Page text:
It’s just a shame that Steve Smith is such a massive bastard … by which I mean he’s annoyingly good. He now averages over 70 in Australia. That’s simply phenomenal. We must dismiss him early tomorrow because (a) I can’t stand watching him bat, and (b) he has a penchant for making Daddy hundreds that win Australia games.
On different note, I wonder if the Gabba food outlets were serving humble pie as well as the usual gristle and onion ones? Shaun Marsh proved the perfect foil for Smith – let’s call them beauty and the beast – and looked like a very able test No.6. So what was all that fuss about?
With Vince, Malan, and Marsh all making runs in this game, perhaps us supporters should give the selectors some credit occasionally and admit we were wrong? Nah. Screw that.
First of all the good. James Vince we salute you. You made more than 30. In fact you made three times what you usually do. You’re obviously a bit of a dunce for getting run out – I guess we can’t have everything – but you played beautifully. It was a nice reminder, as if we needed one, that our selectors are geniuses. I won’t have a bad word said about them. Ahem.
And then there was Mark Stoneman. What an impressive Ashes debut. He looked compact, competitive, and composed. He left the ball really well and it took a good delivery to claim his scalp. I think he surprised a lot of Aussies out there.
And now, inevitably, for the bad news. A score of 196-4 isn’t bad on paper. But it could have been a bit better. This wasn’t a typical Gabba wicket – it was sluggish and lacked pace in the morning session in particular – and we haven’t quite cashed in enough (yet). We might not get a better chance to make big first innings run this series.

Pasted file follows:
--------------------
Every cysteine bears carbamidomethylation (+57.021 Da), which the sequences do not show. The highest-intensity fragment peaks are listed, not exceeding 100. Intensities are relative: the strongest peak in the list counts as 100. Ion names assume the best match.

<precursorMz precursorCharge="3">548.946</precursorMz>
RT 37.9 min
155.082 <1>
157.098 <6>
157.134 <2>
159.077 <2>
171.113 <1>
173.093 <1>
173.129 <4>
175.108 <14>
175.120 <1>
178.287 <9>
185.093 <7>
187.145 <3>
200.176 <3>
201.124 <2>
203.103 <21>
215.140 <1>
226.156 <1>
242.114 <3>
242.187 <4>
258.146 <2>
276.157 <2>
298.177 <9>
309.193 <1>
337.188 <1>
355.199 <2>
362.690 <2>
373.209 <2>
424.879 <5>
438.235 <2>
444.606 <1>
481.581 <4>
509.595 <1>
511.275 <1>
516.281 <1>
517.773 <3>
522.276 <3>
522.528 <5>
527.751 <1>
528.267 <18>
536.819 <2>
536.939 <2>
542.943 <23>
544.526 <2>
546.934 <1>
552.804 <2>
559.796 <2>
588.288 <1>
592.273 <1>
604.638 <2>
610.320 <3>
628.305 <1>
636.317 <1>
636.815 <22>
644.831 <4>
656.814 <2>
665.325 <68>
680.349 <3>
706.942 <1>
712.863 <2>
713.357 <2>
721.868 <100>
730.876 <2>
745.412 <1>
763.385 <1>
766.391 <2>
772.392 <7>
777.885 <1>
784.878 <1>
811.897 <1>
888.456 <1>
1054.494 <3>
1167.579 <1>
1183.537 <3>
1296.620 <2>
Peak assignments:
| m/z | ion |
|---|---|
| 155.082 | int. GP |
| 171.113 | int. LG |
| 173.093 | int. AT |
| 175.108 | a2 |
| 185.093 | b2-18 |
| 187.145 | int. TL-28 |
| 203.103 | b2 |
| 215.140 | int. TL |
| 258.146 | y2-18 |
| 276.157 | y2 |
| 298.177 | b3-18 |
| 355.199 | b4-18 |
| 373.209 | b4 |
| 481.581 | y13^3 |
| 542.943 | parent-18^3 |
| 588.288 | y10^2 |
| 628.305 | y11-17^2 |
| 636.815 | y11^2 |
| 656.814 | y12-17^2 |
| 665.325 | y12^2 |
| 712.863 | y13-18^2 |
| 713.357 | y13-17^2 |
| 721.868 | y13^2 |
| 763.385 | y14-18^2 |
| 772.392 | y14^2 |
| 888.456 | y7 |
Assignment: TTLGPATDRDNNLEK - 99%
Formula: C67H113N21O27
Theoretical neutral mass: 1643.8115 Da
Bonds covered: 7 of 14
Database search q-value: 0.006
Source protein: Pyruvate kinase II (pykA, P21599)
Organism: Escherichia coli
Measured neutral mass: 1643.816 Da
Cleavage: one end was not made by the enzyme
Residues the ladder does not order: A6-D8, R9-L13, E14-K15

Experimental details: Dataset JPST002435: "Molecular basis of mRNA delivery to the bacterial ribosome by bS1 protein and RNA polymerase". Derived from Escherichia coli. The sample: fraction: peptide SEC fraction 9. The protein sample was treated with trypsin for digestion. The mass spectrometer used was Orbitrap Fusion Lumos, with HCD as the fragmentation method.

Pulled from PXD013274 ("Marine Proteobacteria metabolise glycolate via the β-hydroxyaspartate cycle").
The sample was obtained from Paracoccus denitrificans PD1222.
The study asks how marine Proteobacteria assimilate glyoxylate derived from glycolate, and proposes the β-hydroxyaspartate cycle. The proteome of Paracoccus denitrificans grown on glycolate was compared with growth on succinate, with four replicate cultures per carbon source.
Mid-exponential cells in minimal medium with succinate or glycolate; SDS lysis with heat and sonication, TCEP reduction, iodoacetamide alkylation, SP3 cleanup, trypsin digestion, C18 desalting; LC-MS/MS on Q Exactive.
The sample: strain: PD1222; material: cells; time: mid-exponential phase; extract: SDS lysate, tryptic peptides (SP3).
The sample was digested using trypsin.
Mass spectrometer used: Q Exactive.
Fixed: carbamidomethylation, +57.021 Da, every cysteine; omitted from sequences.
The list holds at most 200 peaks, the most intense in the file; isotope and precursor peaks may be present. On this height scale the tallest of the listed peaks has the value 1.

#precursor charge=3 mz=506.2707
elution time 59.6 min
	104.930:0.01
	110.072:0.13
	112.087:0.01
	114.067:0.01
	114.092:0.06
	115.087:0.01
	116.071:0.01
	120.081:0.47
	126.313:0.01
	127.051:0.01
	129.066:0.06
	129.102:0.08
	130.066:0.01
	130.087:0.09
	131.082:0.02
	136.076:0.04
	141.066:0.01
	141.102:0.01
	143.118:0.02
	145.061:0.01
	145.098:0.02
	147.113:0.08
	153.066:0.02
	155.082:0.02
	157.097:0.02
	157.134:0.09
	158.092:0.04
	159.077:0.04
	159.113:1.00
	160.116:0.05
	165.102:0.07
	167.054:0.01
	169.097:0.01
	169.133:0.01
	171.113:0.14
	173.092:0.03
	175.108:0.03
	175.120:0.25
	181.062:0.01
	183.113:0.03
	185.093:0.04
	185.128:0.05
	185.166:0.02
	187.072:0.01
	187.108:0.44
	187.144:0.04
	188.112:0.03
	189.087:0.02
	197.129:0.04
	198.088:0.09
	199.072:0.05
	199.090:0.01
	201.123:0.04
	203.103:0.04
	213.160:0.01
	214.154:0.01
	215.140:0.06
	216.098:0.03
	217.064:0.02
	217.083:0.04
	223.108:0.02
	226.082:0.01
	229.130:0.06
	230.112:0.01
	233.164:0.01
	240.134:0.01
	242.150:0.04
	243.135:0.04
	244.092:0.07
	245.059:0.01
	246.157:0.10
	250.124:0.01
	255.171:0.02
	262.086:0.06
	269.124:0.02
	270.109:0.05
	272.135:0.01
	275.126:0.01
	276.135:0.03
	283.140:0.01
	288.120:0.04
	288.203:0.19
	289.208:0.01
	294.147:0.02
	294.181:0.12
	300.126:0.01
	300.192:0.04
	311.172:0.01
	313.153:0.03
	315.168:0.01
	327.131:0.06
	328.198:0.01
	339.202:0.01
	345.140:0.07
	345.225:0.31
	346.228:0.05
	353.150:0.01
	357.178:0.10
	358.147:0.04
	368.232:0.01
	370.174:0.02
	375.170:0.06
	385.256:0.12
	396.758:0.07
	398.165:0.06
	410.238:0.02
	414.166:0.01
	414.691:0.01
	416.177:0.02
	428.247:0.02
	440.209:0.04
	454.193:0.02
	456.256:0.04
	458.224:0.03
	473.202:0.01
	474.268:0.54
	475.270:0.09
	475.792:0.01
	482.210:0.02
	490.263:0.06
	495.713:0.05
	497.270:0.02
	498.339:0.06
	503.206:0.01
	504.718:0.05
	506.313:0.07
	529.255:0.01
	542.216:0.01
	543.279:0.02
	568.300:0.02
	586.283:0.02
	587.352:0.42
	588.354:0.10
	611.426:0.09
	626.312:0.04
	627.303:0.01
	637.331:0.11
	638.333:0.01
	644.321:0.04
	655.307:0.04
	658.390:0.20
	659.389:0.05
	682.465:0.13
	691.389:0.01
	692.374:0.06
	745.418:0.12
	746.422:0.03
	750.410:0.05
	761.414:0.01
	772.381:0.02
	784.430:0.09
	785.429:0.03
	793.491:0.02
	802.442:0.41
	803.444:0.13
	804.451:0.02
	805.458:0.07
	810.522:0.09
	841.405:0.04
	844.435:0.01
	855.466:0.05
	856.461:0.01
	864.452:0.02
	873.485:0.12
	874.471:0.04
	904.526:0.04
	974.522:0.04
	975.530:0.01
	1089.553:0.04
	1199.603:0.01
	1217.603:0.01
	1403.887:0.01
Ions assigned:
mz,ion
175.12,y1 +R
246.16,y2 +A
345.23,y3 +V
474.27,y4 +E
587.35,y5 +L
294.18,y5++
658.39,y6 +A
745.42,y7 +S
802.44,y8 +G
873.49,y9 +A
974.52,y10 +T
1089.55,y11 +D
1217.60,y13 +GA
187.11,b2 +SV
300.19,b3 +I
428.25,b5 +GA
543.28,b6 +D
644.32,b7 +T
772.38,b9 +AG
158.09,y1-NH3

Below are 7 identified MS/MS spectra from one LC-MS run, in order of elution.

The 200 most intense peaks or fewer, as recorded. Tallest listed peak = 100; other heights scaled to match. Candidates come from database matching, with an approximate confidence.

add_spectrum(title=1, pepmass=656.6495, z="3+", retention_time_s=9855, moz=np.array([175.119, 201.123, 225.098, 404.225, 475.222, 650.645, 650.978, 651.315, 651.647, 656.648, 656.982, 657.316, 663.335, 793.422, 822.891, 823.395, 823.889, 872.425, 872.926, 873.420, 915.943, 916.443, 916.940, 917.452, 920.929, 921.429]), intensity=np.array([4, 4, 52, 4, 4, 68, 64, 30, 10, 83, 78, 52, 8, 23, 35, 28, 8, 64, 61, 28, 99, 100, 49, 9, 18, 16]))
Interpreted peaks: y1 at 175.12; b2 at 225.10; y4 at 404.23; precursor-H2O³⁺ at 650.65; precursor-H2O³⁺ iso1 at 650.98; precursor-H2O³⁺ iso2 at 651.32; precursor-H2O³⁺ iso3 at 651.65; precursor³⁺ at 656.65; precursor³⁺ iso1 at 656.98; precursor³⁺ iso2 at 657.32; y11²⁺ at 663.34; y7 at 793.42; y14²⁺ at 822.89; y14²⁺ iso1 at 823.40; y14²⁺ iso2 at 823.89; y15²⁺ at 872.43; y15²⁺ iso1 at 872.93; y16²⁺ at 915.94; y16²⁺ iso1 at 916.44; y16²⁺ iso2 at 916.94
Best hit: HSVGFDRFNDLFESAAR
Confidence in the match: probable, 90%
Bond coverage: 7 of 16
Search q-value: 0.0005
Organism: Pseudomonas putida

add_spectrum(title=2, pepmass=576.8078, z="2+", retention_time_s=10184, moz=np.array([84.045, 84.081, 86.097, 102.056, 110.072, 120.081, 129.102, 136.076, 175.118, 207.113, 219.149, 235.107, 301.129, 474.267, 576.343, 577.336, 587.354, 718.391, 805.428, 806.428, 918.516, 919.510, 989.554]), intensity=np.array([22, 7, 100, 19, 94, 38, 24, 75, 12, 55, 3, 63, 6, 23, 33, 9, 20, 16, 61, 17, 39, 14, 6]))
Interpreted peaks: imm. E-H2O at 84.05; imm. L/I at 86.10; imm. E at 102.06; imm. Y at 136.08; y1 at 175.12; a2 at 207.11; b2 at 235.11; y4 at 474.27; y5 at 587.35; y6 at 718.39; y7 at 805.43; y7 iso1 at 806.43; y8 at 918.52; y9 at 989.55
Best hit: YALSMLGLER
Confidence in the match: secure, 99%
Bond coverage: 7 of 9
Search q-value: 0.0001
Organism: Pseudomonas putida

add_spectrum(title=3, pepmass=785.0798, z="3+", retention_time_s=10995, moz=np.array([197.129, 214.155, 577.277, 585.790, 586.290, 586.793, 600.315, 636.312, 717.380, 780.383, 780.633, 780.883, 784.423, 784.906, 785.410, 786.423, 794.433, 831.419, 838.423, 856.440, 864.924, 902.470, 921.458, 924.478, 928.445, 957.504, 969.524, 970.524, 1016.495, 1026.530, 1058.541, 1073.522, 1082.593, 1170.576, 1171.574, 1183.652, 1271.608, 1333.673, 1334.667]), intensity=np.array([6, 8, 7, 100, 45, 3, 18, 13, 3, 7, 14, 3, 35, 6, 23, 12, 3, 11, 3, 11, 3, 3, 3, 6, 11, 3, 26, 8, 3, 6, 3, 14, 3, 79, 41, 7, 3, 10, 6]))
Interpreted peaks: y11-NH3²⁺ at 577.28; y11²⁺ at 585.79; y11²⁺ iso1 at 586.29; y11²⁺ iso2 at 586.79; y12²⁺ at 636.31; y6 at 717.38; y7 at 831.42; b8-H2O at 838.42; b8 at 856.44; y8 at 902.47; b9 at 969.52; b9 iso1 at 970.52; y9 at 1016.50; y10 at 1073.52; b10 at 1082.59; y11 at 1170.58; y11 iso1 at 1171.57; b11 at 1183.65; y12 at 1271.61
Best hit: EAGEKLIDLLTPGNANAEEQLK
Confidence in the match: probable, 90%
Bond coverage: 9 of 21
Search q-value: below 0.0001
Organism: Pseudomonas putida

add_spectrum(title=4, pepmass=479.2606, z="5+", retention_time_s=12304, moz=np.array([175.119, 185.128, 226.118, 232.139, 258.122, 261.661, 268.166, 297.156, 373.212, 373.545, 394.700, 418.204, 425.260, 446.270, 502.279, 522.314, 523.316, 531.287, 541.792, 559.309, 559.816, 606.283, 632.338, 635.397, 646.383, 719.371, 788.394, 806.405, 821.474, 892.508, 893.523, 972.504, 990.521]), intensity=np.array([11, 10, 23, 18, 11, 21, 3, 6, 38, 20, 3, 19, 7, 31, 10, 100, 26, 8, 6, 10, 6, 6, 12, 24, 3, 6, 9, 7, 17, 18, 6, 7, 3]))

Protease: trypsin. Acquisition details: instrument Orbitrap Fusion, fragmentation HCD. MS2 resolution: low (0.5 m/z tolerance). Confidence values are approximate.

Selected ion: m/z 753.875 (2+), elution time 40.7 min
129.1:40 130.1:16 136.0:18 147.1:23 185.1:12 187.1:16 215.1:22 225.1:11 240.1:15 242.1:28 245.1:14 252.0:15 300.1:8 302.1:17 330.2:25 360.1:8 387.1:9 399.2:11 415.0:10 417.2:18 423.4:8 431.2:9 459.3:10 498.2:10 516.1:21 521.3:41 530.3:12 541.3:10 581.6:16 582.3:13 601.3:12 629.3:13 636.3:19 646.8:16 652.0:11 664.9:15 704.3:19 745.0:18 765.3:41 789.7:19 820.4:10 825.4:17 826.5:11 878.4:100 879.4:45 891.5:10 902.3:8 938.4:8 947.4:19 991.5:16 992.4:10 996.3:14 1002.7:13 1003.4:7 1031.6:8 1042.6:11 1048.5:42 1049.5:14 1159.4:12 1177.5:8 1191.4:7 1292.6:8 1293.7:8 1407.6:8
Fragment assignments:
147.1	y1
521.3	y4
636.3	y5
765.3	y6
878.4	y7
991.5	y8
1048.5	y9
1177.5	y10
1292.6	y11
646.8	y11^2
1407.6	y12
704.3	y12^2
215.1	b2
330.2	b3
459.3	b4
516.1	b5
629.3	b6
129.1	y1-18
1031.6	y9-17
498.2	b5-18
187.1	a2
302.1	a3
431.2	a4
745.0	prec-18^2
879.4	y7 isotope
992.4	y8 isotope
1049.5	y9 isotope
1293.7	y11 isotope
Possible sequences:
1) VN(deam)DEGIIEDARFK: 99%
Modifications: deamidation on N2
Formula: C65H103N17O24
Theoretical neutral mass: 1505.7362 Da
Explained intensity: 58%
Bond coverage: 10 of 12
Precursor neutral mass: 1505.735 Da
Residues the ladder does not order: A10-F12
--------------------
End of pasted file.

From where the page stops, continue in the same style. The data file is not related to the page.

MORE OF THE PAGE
Although I was relieved that our batsmen dug in and weren’t blown away, and it’s obviously encouraging to see two of our less heralded batters play well, I also have a slight sense of foreboding. The pitch at the Gabba basically took the edge off Australia’s fearsome pace trio, but we still found batting hard work.
A run rate of just over 2.5 runs per over tells it’s own story. So much for my prediction that England would play attacking cricket! Starc, Hazlewood and Cummins looked pretty threatening despite the conditions, so I’m naturally worried what they’ll do to us on the spicier surfaces to come.
Nathan Lyon also bowled superbly. He’s improved a lot over the years and I still think he will play a pivotal role this series. There’s nothing worse than seeing English batsmen struggle against spin. At some point we’ll need to attack him.
Overall, however, I think most of us would have taken 196-4 in the circumstances. This is Brisbane, after all, and we usually have a complete nightmare at this ground. The good news is that we’re still very much in the game, and that’s definitely something to be thankful for.
I know I’m going to say this a lot over the coming weeks, but the first session of tomorrow morning is going to be absolutely vital. If Malan and Moeen can put on a good partnership, and edge that score up to 300-4, then we’ll be in a great position. It’s so much easier for the tail to play shots in the opposition’s bowlers are tired.
A couple of early wickets, on the other hand, and we could get blown away for under 300. And if that happens then I’d expect us to lose the game. It’s going to be fascinating to see what happens.